It’s not often that you see a 43-foot tall wall placed with self-consolidating concrete (SCC) in a single lift. It’s even rarer when you consider that the walls were placed at a rate of 24 feet per hour. But that is what the construction team accomplished last year at the Central Baptist Hospital Parking Garage project in Lexington, Ky.

Original design

The three-story below-grade parking structure has a footprint of 127x355 feet in a chorded-radius layout — meaning each wall section is straight, but angled or kinked between sections to form a radius wall. Cast-in-place interior and perimeter foundation walls have precisely positioned corbels to support prestressed double-tee deck sections. Perimeter walls are 12 inches thick and range from 28 to 43 feet high.

The original wall design submitted for bid required using continuous lengths of vertical reinforcing steel cast within a single lift of normal concrete. After reviewing the layout, congestion, and depth of perimeter walls in the bid documents, Baker Concrete Construction raised concern over placing the walls with normal concrete in a single lift. To minimize placement and consolidation issues associated with the tall, congested walls, Baker bid the job recommending lapping vertical bars and using horizontal construction joints to limit pour heights to 14 feet.

Creative approach

Post-bid, Baker approached the project construction manager with the possibility of going back to placing the walls in a single lift but using SCC instead of normal slump concrete. SCC was not considered as part of the original design, but Baker had previous experience placing SCC and was up to the challenge of taking an aggressively creative approach to the wall pours. Switching to SCC eliminated vertical bar splices and horizontal construction joints. The project schedule was another important consideration since full-depth pours significantly reduced the total number of planned placements.

Using SCC relieved Baker’s consolidation concerns, but the challenge of 43-foot single-lift placements was still uncharted territory for the project team. Although Baker had previously placed 40-foot-tall SCC walls, they were well aware of form pressure and mixture stability concerns associated with the fluid nature of SCC compared to conventional concrete. In preparation for the pours, Baker researched formwork options and worked with the concrete supplier and North S.Tarr Concrete Consulting to develop a stable, but highly flowable SCC mixture.


Formwork design for SCC mixtures must account for the liquid head of the highly fluid concrete. ACI 237, Self Consolidating Concrete, informs contractors that formwork designs accounting for full liquid head can allow them to take advantage of the rapid casting rates possible with SCC. While formwork designed for full liquid head cost more than conventional formwork, on projects such as this, costs are offset through scheduling improvements, cutting the number of placements in half, and reduced labor. From the design and placement standpoint, specialized forms would eliminate horizontal joints, allow the use of continuous vertical reinforcement, and minimize concerns associated with consolidation and cold joint issues that must be taken into account with slower placements.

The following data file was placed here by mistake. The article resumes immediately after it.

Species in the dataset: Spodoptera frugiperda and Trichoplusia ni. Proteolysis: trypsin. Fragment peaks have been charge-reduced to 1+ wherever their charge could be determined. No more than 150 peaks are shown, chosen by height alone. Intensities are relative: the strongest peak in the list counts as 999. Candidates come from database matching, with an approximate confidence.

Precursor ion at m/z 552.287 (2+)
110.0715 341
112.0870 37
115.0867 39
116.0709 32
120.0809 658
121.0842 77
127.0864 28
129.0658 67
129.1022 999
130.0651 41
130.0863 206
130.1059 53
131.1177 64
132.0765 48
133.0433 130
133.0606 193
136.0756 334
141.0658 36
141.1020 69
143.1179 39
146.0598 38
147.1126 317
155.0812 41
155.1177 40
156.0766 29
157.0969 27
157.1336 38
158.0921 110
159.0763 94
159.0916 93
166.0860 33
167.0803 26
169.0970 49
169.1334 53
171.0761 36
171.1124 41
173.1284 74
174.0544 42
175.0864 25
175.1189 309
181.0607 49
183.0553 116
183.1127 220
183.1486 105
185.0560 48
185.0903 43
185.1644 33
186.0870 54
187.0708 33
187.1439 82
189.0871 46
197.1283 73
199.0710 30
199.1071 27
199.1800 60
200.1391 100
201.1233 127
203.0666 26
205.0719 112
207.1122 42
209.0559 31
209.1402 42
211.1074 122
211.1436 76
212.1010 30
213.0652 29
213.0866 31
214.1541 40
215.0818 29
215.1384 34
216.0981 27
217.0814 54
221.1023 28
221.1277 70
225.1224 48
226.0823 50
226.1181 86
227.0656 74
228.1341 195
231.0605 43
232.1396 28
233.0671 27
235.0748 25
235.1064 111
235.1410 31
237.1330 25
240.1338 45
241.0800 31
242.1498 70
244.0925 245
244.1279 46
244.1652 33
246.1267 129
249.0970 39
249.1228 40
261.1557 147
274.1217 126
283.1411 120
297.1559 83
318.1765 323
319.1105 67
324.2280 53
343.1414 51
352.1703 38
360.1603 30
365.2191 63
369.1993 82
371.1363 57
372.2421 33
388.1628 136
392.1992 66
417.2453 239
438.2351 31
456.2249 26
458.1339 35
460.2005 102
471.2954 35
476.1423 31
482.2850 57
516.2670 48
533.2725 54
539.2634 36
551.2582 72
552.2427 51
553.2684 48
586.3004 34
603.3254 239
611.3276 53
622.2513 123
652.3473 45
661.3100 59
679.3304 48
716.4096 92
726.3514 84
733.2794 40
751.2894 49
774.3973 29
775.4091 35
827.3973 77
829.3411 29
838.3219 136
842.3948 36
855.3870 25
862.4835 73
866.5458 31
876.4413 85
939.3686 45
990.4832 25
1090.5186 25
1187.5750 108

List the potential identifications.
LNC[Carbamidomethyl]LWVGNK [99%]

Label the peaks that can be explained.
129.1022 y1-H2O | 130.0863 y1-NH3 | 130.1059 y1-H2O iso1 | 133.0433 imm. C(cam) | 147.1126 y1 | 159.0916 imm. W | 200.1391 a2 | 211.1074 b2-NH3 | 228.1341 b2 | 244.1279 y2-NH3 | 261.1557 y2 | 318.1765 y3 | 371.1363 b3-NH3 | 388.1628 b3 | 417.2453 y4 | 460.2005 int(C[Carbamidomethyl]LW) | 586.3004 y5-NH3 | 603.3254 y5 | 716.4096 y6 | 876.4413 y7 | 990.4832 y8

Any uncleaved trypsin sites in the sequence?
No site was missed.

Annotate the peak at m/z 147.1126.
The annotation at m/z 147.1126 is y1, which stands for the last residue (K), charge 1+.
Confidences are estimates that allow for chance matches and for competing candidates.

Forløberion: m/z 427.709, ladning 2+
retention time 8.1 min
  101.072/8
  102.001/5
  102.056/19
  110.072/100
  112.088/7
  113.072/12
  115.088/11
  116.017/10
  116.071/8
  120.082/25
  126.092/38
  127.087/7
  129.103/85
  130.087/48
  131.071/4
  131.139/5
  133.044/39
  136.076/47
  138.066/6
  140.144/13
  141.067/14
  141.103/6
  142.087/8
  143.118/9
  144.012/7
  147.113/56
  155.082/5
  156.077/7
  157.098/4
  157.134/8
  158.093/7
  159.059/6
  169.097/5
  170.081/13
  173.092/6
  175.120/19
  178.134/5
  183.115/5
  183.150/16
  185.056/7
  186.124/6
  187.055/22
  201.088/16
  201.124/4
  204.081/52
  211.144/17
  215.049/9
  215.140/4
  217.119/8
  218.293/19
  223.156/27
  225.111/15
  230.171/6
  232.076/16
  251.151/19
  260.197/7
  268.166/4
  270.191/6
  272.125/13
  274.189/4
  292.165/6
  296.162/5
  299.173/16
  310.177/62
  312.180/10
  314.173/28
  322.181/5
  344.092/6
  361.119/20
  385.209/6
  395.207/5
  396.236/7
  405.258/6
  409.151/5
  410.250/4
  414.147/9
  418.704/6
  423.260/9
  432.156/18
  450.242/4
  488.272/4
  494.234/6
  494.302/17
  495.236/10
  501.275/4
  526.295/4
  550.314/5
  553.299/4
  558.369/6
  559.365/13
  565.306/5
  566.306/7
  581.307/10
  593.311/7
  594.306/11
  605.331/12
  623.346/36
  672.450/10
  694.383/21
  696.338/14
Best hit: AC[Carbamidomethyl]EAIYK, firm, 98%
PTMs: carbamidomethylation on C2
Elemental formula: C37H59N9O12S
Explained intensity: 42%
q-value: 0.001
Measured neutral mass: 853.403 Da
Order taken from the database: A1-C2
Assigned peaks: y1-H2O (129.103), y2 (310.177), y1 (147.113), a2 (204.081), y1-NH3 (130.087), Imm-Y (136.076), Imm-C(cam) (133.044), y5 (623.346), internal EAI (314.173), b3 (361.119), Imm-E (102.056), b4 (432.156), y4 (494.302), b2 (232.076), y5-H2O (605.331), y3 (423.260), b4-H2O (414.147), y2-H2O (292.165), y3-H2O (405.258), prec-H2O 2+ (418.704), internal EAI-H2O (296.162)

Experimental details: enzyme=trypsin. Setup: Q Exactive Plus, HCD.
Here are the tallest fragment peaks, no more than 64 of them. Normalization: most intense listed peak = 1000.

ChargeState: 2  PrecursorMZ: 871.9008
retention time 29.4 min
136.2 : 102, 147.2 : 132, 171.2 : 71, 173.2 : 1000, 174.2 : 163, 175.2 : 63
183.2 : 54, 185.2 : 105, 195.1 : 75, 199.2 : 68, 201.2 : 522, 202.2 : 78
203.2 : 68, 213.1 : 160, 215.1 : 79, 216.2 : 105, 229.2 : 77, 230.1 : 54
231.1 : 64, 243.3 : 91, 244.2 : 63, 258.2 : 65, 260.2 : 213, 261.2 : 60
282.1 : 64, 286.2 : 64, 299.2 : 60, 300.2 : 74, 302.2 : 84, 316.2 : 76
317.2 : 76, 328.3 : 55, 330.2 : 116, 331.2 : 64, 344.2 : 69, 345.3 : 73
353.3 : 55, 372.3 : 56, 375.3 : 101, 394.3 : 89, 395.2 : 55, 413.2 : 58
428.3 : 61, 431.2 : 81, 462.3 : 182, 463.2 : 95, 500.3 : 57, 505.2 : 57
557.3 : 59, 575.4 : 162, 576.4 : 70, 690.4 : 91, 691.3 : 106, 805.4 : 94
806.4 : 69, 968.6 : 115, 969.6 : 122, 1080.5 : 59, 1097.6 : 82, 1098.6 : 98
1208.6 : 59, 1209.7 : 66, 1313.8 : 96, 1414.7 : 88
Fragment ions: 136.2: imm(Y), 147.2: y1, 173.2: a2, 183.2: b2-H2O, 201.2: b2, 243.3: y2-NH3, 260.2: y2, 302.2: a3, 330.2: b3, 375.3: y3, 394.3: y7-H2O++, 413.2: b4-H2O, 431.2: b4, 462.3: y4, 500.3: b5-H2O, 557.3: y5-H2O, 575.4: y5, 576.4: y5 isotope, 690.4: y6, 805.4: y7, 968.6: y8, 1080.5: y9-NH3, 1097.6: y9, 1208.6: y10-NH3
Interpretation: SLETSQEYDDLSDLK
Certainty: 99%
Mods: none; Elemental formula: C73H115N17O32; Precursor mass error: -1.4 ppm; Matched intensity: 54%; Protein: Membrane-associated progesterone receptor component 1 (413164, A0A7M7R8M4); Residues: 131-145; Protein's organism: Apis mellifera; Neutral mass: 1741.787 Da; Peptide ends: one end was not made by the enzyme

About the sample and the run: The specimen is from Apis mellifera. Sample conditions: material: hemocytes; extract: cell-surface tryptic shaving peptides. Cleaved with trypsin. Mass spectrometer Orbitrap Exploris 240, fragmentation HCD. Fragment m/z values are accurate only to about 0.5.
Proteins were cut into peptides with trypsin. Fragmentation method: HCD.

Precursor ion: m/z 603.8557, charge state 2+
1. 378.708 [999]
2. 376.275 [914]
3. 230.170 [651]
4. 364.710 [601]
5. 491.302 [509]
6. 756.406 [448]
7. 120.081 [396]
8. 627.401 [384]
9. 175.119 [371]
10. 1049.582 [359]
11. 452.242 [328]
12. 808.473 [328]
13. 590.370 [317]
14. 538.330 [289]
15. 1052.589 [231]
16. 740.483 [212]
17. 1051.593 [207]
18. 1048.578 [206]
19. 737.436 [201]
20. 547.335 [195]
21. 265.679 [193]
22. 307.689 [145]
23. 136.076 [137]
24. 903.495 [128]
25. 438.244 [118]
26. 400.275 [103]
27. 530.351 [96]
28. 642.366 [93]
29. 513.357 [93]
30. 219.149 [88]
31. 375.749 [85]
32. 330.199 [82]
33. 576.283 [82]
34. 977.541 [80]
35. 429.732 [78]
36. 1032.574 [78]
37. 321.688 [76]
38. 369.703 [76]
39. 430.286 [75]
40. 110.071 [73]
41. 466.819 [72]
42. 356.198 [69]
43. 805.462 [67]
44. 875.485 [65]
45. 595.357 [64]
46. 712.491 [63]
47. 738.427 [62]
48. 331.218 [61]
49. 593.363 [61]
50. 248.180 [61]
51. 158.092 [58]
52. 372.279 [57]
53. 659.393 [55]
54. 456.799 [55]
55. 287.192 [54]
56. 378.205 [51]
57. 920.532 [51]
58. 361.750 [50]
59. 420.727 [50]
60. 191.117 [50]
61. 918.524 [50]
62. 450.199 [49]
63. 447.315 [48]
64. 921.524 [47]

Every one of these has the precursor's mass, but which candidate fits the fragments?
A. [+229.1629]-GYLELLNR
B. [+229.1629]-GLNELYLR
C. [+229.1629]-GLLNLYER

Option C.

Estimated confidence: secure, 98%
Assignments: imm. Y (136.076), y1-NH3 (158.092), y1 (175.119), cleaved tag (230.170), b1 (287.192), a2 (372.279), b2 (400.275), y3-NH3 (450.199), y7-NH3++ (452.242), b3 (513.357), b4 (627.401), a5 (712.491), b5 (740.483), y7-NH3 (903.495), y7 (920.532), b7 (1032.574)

After reviewing the project details, Baker contacted EFCO and their recommendation was to use their HP2400 form system rated for form pressures up to 2,400 psf. EFCO assured Baker that the HP2400 form system would maintain a full liquid head and allow wall placement rates up to 24 feet per hour.

For the chorded radius walls the inside form panels are 17 feet wide and the outside are 23 feet wide. It was necessary to use plywood fillers between the steel panels at the angles on both the inside and outside and where the forms met the previously placed wall section. The panels were set as 8-foot-wide sections 43-feet tall due to the crane capacity and then bolted together to form the 17- or 23-foot-wide sections.

Each formwork section had to be customized for its location since there was an angling down portion of the top of the wall and also a stepped up portion of the footing on the bottom. And each form had to be very close to the final height of the wall since it needed to be finished at the top because the SCC tended to be a little foamy and the top needed to be at exactly the correct grade. To set the forms at the bottom, shim packs were used and backer rod, some as much as 2 inches diameter, was placed on the footing and compressed by the weight of the forms to create a seal at the bottom. There wasn’t a single pour where workers didn’t need to adjust the panels to get them to fit the specific location. And also the corbel blockouts needed to be very carefully positioned, since the corbel needed to be within 1/8 inch of the specified elevation.

To form the shallow blockouts for the 300 corbels, a 2x2-foot piece of ¾-inch plywood was attached to the steel EFCO forms and six #6 DBRs (form savers) were attached to the plywood. After the wall was stripped, the DBR bars were screwed in and additional reinforcement was placed into the corbel box form. Crews cast the 2x2-foot, 10-inch-deep corbels with the same SCC mix used in the walls.